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Thursday, 15 October 2015
Page: 7864


Senator LUDLAM (Western AustraliaCo-Deputy Leader of the Australian Greens) (17:57): In the very brief time that is available to me, I want to put some thoughts on the record about how in Western Australia we experienced the former Prime Minister's commitment to be the infrastructure Prime Minister, because with one hand he took away and with the other he gave. That was the sort of person that he was. He took away $500 million that had been committed by the previous government after a seven-year campaign not just by the Greens, although we were certainly part of it, but by local government, public transport advocates like Professor Peter Newman and people right across the Perth metropolitan area who wanted the Perth light rail project. To his credit, Premier Colin Barnett put a small but very capable project team together and that project was known as MAX and was on the rails.

Former Prime Minister Abbott killed it stone dead at the point when he arrived and started to call himself the infrastructure Prime Minister. So as rapidly as he stood down the half billion dollars worth of rail funding for Perth, a thought bubble suddenly appeared for $925 million being committed to the Perth Freight Link, a road that nobody wants, that does not go anywhere and that is, in fact, being fought very successfully by a spirited and growing community campaign and now has the project approvals by the Western Australian EPA tied down in the Supreme Court on a number of grounds. More than 1,100 people have signed the Save Beeliar Wetlands pledge, a direct action pledge to stand in the way, in front of machinery, if necessary, if they try to bulldoze—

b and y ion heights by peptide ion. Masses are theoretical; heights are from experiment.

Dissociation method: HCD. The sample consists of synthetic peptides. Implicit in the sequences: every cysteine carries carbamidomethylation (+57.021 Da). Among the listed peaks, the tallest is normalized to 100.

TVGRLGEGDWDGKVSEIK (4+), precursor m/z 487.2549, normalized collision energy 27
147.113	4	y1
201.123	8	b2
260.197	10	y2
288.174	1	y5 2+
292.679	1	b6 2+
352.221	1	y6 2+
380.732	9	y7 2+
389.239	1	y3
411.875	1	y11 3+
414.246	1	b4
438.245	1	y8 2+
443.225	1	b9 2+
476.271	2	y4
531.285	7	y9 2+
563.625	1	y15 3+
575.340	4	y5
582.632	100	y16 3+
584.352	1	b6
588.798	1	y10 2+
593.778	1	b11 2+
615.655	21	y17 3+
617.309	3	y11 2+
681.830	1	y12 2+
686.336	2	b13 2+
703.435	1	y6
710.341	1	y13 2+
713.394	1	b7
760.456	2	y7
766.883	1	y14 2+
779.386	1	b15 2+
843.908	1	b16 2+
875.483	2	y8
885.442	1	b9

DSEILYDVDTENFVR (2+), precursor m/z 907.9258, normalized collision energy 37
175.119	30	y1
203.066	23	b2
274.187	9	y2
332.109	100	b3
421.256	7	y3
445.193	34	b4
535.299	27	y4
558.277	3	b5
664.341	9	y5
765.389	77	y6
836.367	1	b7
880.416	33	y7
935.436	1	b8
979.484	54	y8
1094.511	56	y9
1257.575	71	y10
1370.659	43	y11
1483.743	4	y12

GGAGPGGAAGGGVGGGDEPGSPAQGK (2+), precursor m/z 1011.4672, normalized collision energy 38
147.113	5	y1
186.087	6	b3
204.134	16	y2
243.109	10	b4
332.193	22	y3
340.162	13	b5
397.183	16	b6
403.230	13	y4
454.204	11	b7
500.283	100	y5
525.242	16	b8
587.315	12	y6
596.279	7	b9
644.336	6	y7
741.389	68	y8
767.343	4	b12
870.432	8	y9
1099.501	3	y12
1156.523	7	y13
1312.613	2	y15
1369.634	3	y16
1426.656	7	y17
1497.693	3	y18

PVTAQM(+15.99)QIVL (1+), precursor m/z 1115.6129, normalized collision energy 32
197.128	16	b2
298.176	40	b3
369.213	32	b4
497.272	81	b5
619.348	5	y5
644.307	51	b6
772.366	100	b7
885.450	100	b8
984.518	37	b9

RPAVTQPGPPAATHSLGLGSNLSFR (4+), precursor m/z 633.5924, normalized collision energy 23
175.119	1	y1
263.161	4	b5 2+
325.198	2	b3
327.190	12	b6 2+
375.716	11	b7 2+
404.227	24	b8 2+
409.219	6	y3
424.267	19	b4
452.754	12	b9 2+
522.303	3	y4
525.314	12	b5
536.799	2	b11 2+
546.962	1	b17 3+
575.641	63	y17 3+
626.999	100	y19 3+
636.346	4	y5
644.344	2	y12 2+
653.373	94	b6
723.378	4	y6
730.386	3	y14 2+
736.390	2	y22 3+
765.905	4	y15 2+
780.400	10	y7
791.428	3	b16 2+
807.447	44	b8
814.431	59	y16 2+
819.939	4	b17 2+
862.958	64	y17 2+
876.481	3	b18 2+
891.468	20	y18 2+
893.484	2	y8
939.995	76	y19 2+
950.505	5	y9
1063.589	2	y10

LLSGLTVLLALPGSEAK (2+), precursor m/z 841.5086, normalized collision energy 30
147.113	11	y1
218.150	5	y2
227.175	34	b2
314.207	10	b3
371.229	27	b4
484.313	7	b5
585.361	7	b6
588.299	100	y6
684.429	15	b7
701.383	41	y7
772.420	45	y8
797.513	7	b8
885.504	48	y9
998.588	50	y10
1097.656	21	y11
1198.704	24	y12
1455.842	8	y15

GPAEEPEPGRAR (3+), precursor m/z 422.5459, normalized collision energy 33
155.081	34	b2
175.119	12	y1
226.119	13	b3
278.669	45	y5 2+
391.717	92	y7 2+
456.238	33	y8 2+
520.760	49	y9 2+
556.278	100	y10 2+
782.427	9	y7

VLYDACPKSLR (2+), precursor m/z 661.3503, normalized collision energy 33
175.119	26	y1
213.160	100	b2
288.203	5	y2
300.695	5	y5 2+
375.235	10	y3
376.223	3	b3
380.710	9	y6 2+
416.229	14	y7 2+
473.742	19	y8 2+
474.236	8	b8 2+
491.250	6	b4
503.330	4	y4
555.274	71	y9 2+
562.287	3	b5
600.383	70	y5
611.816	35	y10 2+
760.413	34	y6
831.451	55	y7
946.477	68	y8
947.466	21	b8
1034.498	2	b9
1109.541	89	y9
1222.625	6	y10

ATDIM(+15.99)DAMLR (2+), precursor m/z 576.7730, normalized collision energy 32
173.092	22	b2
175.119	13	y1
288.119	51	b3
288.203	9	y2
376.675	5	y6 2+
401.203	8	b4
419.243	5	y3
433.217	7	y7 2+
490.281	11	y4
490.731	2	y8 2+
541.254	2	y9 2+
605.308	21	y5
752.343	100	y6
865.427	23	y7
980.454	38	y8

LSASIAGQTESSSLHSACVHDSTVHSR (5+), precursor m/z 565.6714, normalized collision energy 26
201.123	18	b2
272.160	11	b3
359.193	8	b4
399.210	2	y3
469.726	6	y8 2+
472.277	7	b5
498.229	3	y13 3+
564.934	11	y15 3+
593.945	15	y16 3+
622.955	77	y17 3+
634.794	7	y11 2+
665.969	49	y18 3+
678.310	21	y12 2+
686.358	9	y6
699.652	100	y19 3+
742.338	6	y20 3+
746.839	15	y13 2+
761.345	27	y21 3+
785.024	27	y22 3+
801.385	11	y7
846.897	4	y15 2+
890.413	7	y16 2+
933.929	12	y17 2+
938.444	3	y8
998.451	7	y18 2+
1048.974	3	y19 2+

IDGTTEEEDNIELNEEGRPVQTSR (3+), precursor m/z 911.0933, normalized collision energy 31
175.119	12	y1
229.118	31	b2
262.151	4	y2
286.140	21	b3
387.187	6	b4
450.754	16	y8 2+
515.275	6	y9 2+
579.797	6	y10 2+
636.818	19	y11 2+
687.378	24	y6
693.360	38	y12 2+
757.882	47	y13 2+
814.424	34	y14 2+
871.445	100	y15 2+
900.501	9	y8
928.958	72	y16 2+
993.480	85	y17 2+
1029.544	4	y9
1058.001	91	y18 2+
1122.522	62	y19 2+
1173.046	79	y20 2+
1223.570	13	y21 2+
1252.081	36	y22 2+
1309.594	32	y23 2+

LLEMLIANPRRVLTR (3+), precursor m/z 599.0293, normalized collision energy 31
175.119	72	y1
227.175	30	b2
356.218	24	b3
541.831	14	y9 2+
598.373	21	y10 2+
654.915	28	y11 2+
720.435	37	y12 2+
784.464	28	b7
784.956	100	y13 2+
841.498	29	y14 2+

Senator Ian Macdonald: Stopping infrastructure.

Senator LUDLAM: That is correct: stopping a four-lane freeway through a wetland. It is not all bad news, despite the campaign gaining in strength. I actually think this is one area where, maybe, I am going to set my cynicism aside and suspect that perhaps the new Prime Minister does have a different view of infrastructure. The Senate inquiry into the Perth Freight Link sat last week and, to their credit, it featured Senators Back and Reynolds from the coalition—but not the Western Australian government, who could not be bothered turning up—and, along with Senator Sterle and myself, we heard evidence that the outer harbour to the southern suburbs of Perth may, in fact, be the solution we are looking for. We can get a dedicated freight solution for Perth's growing needs. I hope that Prime Minister Malcolm Turnbull is listening to the evidence, as his senators did, so that we can actually get a genuine freight solution for Perth.

The PRESIDENT: It being 6pm, the time for the debate has expired.